A tear clandestinely rolled down my cheek as I sat in an AA meeting tonight. So many people reached out to me, hugging me, and shaking my hand. "Keep coming back!" and "It works if you work it!" rang out in the meeting hall at the meeting's close. I needed others tonight and needed to be around other people of a like mind.
"What's is this about you thinking you are going to be a homeless alcoholic?" Phillip asked me as we sat smoking on the back porch.
"I just think that is my lot in life," I replied.
Phillip scoffed loudly. "You have a choice."
"I just don't think I can go the rest of my life without drinking," I told him. "The only time I feel okay is after a few beers."
"You just don't have to drink today," he replied. "One day only. You can handle that."
"I guess so," I replied, rubbing my chin in deep thought.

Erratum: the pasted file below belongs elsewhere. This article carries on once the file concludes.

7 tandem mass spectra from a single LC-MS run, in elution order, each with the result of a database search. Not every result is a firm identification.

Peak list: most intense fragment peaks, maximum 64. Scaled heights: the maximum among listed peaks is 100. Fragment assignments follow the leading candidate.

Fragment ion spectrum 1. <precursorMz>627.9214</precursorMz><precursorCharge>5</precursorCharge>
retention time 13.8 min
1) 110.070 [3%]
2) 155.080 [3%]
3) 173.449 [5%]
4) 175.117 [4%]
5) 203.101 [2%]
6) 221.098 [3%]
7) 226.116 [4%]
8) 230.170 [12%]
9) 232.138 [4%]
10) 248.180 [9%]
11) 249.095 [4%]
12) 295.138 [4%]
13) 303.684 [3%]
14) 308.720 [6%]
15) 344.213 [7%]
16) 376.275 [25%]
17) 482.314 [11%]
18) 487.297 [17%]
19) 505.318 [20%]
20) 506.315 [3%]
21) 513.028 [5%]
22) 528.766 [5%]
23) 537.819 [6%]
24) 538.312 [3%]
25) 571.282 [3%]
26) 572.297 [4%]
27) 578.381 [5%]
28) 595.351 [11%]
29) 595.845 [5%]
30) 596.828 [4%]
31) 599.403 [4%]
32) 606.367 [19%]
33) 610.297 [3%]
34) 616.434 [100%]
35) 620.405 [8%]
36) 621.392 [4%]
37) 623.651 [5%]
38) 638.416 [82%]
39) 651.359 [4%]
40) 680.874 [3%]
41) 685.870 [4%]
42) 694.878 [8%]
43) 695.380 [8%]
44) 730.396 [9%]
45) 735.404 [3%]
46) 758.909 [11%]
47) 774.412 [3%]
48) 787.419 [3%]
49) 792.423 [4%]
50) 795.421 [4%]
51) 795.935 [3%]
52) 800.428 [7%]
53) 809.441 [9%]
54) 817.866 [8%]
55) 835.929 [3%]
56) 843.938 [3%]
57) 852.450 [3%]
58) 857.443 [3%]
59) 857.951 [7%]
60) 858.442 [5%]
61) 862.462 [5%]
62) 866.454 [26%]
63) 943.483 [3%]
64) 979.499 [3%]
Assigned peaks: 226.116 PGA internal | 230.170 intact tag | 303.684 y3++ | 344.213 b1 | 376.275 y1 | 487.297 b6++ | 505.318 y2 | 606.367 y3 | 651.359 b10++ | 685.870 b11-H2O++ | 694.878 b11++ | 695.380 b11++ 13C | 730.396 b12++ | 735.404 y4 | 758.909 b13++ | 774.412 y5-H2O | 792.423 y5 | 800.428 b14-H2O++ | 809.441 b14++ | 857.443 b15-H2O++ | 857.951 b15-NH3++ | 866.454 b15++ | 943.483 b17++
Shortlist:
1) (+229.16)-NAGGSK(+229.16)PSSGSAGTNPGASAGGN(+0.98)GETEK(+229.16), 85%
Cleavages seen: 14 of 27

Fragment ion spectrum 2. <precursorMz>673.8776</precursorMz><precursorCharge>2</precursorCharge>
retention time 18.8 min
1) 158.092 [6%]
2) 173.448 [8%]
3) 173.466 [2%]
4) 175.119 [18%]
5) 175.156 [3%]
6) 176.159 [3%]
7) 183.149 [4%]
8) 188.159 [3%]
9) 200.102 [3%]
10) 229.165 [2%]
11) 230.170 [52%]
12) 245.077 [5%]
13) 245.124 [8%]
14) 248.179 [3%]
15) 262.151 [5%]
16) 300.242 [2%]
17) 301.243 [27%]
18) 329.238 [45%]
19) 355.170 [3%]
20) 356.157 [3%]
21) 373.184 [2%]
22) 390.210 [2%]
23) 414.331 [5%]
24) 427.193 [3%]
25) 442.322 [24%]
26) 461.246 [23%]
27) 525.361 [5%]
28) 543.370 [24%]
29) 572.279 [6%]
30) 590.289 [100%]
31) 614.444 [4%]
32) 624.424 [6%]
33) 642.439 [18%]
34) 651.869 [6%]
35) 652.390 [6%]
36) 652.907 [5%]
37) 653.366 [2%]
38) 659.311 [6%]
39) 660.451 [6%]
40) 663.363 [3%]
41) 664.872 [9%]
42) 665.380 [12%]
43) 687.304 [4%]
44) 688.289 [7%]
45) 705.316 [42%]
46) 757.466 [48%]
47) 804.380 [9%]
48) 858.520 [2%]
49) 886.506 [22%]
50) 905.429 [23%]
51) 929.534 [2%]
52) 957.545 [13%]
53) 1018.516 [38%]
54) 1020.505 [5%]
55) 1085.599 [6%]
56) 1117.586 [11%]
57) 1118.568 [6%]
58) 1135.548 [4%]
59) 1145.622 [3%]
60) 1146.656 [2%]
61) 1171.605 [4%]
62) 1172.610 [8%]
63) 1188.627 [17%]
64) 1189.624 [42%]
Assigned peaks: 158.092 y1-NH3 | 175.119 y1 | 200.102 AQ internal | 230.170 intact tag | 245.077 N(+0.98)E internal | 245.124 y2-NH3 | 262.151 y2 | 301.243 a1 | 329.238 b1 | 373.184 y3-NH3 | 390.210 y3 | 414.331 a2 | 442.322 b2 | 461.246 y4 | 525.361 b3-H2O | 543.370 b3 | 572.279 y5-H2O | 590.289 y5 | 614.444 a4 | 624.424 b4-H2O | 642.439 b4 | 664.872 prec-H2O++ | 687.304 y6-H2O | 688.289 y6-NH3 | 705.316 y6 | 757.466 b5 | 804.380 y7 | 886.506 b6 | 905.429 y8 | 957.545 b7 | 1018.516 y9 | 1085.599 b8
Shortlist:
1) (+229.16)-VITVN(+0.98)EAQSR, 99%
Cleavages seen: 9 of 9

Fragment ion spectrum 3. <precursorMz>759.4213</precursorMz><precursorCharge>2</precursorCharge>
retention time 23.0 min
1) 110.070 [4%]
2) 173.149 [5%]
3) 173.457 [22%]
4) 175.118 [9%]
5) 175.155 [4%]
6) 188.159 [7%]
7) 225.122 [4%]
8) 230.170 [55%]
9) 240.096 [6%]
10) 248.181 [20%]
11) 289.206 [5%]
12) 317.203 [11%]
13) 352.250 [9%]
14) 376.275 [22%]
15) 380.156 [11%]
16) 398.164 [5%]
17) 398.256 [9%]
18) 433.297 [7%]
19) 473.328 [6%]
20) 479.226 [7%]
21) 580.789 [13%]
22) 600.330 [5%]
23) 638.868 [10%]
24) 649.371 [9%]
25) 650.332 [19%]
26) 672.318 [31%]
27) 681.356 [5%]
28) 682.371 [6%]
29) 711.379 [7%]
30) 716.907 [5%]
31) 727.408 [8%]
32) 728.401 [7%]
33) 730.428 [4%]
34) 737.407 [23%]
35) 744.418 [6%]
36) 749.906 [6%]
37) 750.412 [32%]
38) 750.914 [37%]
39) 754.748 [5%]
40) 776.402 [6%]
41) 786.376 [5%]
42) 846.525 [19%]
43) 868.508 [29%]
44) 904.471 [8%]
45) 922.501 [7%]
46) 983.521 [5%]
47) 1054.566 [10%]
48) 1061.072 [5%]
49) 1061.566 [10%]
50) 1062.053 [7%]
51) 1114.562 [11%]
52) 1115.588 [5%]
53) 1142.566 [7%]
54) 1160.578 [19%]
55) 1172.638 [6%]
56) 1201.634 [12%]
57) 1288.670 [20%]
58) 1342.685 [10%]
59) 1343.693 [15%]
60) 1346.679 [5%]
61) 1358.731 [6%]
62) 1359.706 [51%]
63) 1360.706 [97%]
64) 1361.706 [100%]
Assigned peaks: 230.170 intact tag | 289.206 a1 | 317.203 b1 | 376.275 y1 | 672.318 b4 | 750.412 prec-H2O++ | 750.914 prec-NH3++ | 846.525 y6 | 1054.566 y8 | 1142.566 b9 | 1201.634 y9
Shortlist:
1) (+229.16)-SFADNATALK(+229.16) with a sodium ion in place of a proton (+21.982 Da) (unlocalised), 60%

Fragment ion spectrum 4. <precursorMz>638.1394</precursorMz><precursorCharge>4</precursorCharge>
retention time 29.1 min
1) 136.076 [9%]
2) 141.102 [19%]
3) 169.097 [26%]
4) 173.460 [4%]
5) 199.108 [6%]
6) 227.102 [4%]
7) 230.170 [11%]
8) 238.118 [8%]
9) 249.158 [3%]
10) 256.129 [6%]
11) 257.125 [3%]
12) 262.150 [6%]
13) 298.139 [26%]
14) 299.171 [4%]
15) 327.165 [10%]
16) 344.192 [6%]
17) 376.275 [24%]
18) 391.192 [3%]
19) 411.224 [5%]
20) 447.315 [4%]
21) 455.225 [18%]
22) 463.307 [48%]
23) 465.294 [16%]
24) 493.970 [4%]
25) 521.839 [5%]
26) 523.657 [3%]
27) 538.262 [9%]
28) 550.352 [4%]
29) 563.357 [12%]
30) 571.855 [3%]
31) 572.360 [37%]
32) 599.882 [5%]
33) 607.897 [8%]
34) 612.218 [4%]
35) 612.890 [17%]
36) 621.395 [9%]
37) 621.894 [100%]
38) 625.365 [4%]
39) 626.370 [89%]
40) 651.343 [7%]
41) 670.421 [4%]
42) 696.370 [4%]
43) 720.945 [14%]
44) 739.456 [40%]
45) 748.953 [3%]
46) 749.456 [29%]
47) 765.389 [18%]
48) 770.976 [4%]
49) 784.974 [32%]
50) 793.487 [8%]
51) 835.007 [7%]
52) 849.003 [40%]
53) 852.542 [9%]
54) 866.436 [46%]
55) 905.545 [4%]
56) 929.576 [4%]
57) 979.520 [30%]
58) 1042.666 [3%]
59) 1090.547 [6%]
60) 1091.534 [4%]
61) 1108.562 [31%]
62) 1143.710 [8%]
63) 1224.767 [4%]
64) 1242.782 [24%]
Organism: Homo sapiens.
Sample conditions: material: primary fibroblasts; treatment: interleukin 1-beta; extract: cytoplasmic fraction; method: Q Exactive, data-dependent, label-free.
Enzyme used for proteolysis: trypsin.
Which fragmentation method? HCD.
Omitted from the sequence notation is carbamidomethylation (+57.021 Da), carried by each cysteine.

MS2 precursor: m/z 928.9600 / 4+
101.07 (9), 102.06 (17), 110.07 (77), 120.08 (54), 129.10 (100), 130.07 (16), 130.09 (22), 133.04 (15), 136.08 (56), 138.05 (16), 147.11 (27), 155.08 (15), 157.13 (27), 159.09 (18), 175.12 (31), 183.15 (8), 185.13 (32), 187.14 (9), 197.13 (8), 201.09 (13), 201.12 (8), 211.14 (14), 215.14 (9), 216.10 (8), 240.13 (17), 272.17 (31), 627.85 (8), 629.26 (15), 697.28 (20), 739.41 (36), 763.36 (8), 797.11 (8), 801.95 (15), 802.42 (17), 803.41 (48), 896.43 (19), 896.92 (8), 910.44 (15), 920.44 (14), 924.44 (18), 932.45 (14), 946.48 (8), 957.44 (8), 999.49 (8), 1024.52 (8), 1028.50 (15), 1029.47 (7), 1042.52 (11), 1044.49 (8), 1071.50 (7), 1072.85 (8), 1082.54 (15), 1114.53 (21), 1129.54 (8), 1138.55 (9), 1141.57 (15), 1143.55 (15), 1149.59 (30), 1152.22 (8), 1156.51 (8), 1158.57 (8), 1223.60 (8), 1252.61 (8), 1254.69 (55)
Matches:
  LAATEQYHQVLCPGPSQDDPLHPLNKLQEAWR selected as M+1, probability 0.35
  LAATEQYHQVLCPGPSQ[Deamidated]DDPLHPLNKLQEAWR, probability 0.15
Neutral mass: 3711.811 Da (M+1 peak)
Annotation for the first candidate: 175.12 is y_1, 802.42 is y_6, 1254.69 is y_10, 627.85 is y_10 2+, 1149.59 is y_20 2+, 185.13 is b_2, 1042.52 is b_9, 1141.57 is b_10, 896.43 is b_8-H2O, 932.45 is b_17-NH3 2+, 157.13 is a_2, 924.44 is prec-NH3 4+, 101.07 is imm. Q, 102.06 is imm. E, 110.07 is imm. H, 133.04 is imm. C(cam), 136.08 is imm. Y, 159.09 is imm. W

"One day at a time," he said reminding me as I got up to walk home.
That is all I could think of on the short walk back to my house. One day at a time. It seems so simple, but is much harder to put in practice if you have been a lifelong alcoholic such as myself.
What am I going to do? Meetings, and then more meetings. I am going to pick myself up and keep trudging forward. As Churchhill said once, "If you're going through hell, then keep going!" That is what I intend to do.
Tonight, my mother is coming to spend time with me after her Monday night social group. I so look forward to sitting with her and talking about our days. Unlike my father, I can be honest with my mother and tell her exactly what transpired today without judgement. When my father comes tonight, I will have to act like everything is just hunky dory and swell. I love him and wish I could talk to him in a more candid manner. Such is life, as they say. I should just be glad I have one parent I can talk to. Many don't have any.